By: Suzanne Kim, O.D., Director of the MEDARVA Low Vision Center
According to the Centers for Disease Control and Prevention, there were approximately 2.8 million traumatic brain injury-related emergency department visits, hospitalizations and deaths in the United States in 2014, the most recent year for which data is available. Changes are, you know someone who has experienced this type of injury.
A traumatic brain injury, or TBI, is described as a direct impact to the head that disrupts the brain’s normal function. Visual problems, including difficulty reading or light sensitivity, are typically some of the first symptoms patients have after suffering a TBI. Other symptoms may include headaches, dizziness, problems with memory or thinking, hearing issues, and changes in mood or personality.
Until recently, treatment for concussions, the mildest form of TBIs, involved resting in a dark room for a week or until concussion-related symptoms disappeared. Current research shows that seeking out a concussion care specialist and starting appropriate therapies within 48 hours of an injury is the best approach to treating concussions and their symptoms.
Take my patient, Mary, a 55-year-old who began having seizures that led to multiple concussions. When I first met her, she couldn’t ride in a car without closing her eyes, couldn’t tolerate any movement without taking anti-nausea medication, and arrived in my office wearing two pairs of sunglasses and a large hat to reduce sensitivity to light. Her symptoms were so severe she initially couldn’t even tolerate therapy. Mary’s concussions had caused damage to the part of her brain involved in eyetracking, visual processing and perception so we began a weekly vision therapy program designed to work in conjunction with physical therapy to reduce her symptoms.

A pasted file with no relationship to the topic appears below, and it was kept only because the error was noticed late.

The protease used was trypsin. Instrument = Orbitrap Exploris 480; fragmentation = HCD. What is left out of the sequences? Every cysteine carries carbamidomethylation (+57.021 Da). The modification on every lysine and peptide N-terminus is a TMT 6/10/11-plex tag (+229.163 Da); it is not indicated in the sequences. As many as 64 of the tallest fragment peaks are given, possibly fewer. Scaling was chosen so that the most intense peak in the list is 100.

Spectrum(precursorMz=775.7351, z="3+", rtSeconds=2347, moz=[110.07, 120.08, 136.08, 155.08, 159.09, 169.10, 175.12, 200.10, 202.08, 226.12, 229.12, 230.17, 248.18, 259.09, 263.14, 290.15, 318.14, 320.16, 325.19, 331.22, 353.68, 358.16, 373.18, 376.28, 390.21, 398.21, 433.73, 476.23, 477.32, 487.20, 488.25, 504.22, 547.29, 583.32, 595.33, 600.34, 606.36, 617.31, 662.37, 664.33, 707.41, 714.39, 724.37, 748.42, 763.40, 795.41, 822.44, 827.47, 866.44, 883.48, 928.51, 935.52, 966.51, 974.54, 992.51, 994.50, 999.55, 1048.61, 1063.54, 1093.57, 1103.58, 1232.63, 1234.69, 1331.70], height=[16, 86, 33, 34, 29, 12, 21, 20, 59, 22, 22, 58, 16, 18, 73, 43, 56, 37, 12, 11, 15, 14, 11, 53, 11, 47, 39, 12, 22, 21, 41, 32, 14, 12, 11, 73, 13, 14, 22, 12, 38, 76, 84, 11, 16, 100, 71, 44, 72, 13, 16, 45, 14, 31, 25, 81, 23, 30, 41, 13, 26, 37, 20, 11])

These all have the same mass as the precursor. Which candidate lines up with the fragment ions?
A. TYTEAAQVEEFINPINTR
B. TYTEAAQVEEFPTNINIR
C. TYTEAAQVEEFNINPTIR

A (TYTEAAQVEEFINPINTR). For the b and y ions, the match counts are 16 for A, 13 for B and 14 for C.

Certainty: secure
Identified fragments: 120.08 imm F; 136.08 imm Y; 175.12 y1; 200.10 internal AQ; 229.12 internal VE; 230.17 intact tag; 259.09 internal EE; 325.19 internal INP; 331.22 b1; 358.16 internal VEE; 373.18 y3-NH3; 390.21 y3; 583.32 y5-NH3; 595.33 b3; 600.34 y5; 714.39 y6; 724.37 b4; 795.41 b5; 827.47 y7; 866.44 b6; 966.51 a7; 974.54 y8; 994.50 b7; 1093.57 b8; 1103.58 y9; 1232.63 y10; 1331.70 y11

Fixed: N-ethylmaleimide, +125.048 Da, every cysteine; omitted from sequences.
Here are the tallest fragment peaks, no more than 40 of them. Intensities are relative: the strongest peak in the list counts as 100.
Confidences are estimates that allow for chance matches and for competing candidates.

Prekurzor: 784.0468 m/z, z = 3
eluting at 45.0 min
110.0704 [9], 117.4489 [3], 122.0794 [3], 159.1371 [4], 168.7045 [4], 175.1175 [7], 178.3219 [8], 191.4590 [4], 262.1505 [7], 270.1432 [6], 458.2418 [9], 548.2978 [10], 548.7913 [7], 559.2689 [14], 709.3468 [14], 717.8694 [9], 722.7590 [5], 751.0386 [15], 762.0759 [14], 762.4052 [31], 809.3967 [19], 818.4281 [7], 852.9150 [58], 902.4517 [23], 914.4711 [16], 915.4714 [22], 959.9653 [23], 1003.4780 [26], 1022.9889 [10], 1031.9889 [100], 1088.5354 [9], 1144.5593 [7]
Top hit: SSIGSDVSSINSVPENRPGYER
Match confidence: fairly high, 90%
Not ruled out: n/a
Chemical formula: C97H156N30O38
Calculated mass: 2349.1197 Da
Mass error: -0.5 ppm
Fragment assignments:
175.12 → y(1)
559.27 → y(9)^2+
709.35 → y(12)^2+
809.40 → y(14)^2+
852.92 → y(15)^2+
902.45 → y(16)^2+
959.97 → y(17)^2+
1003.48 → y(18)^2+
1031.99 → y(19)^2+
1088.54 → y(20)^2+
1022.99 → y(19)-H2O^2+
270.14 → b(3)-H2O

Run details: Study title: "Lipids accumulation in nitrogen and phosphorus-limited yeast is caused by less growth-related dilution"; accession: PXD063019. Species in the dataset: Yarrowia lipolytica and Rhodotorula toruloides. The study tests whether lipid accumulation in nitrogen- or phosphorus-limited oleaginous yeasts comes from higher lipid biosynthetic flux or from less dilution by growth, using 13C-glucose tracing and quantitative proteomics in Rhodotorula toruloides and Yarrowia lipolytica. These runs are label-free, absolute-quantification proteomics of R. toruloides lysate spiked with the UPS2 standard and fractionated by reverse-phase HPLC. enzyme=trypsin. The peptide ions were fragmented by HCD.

As many as 75% of people with a TBI have visual symptoms. Many people don’t realize that dizziness and balance issues are heavily connected to vision through the vestibular-ocular reflex. Patients who have these symptoms, or others such as difficulty reading or focusing, are often referred to me by health care specialists who recognize the need for more comprehensive vision treatment.
During my initial exam, I look at how a patient’s eyes are working together and determine if any visual processing issues exist. I ask patients if they are having trouble reading, if their vision is worse at the end of the day, have eyestrain or if they are having double vision. Based on my findings, I may recommend a 10-week vision therapy program to help patients process information more clearly. Through weekly visits and follow-up exercises at home, patients reduce or eliminate visual issues with the goal of returning to work or sports or better managing activities of daily living.
After nearly five months of vision therapy, Mary was able to ride in a car without closing her eyes or taking anti-nausea medication. She no longer needed her hat to shield her eyes from bright light, and she even started a support group for TBI patients.
Because visual issues can impact everything from balance to light sensitivity, I recommend seeing a concussion care specialist and receiving a comprehensive eye exam within 48 hours of a TBI. The sooner you begin treatment, the sooner you’ll be able to comfortably return to everyday life.
Dr. Suzanne Kim is Board Certified by the National Board of Examiners in Optometry, as well as being a member of the following professional societies: the American Optometric Association, California Optometric Association, Neuro-Optometry Rehabilitation Association, and College of Optometrists in Vision Development. Dr. Kim was also the recipient of the Low Vision Eschenback Award for clinical excellence in low vision.